Proposed Contra Costa Sales Tax Could Raise Nearly $3 Billion for Transportation Projects

By Erin Baldassari,

WALNUT CREEK — There’s something for everyone in the Contra Costa Transportation Authority’s proposed half-cent sales tax, and no one is completely happy with the plan.

That’s the mark of a good compromise, said Eric Zell, one of the consultants hired to help the transportation commission draft the plan.

“We’re at the point where, and it seems like everyone says this about the process, when … everyone is unhappy, you’re getting closer,” Zell said. “It’s clear that what we’re proposing has accomplished that.”

The proposed tax could generate approximately $2.9 billion for the county over the next 30 years. It’s meant to augment funds already being collected under Measure J, a half-cent sales tax voters approved in 2004, bringing the total tax to a full cent.

Transportation expenditure plan chairman Don Tatzin said many of the capital projects approved as part of the Measure J funds have already been completed or are nearing completion, including the fourth bore of the Caldecott Tunnel, widening of Highway 4, and the BART extension into Antioch, among others. But residents continued to express the need for more investment in the county’s transportation infrastructure, he said.

“It’s a better BART, it’s traffic smoothing on major corridors, it’s fix-it-first on local roads, it’s better access for pedestrians and bikes, it’s better transit, it’s stuff like that,” Tatzin said. “So, we’re in the midst of putting that plan together.”

Under the current plan, which is subject to revision, the largest portion of the funds collected, roughly 23 percent, will be returned to cities and towns to shore up existing infrastructure and repair local roads. There is funding for specific projects, including improving traffic and expanding high capacity transit options on Interstate 80, Interstate 680, State Route 242, State Route 24, Vasco Road and the Byron Highway connector.

There is also funding set aside for pedestrian and bicycle projects, bus and non-rail transit, increasing BART’s capacity through the purchase of more train cars, extending BART to Brentwood, ferry projects, transit options for seniors and people with disabilities, innovation and new technologies, and safe transportation for children.

While the commission spent much of its meeting Wednesday night hammering out the details of the plan, Tatzin said there are still some philosophical differences to be worked out. One of the sticking points is a sprawl mitigation requirement that builds off the county’s existing growth-management program.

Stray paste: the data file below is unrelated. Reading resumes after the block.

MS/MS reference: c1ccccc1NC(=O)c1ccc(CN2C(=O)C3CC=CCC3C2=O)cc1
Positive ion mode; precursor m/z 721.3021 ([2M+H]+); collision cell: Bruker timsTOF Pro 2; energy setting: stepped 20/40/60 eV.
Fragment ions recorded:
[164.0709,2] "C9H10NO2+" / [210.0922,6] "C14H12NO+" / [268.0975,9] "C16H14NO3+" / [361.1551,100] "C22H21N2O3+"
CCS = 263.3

Environmental and transit advocacy organizations have argued for the inclusion of measures that limit urban growth, promote infill development and encourage density around public transit. But some city and elected officials say the efforts go too far in dictating local land-use decisions.

Under the plan, municipalities would be required to include provisions for protecting ridgelines, wildlife corridors and conservation areas. Cities and towns looking to expand their municipal boundaries would also be required to protect farmlands from development or, if there is development, to mitigate the loss of farmland by acquiring it in other locations.

Danville Town Manager Joe Calabrigo said that in theory, it makes sense to locate housing close to transit, but in practice, there are competing needs to add housing and new jobs to the region.

“We have a responsibility to make land available to produce certain amounts of housing within each of our communities,” Calabrigo said. “That’s easier to do in some places than others.”

Stemming sprawl is the only way to effectively reduce traffic congestion, decrease the number of solo drivers, and limit greenhouse gas emissions, said Joel Devalcourt, a representative of the Greenbelt Alliance. The organization has joined with two dozen environmental, bicycle and smart growth groups to advocate for investment in transit-oriented development as part of the proposed sales tax, Devalcourt said.

“In Contra Costa, we’re trying to fix an ailing system that if we don’t fix, will bring the entire region to a standstill, to gridlock,” Devalcourt said. “Contra Costa County is one of the fastest growing regions in the Bay Area, and we have to fix this stuff now.”

The commission is expected to approve the final version of the plan at its May 18 meeting. The proposal will then be sent to every city and town within the county for approval. Per the transportation authority’s bylaws, the measure must receive approval from a majority of the cities and towns, as well as the Board of Supervisors, before it can be put it on the November ballot.

Contact Erin Baldassari at 510-208-6428. Follow her at


This article was originally published by the East Bay Times.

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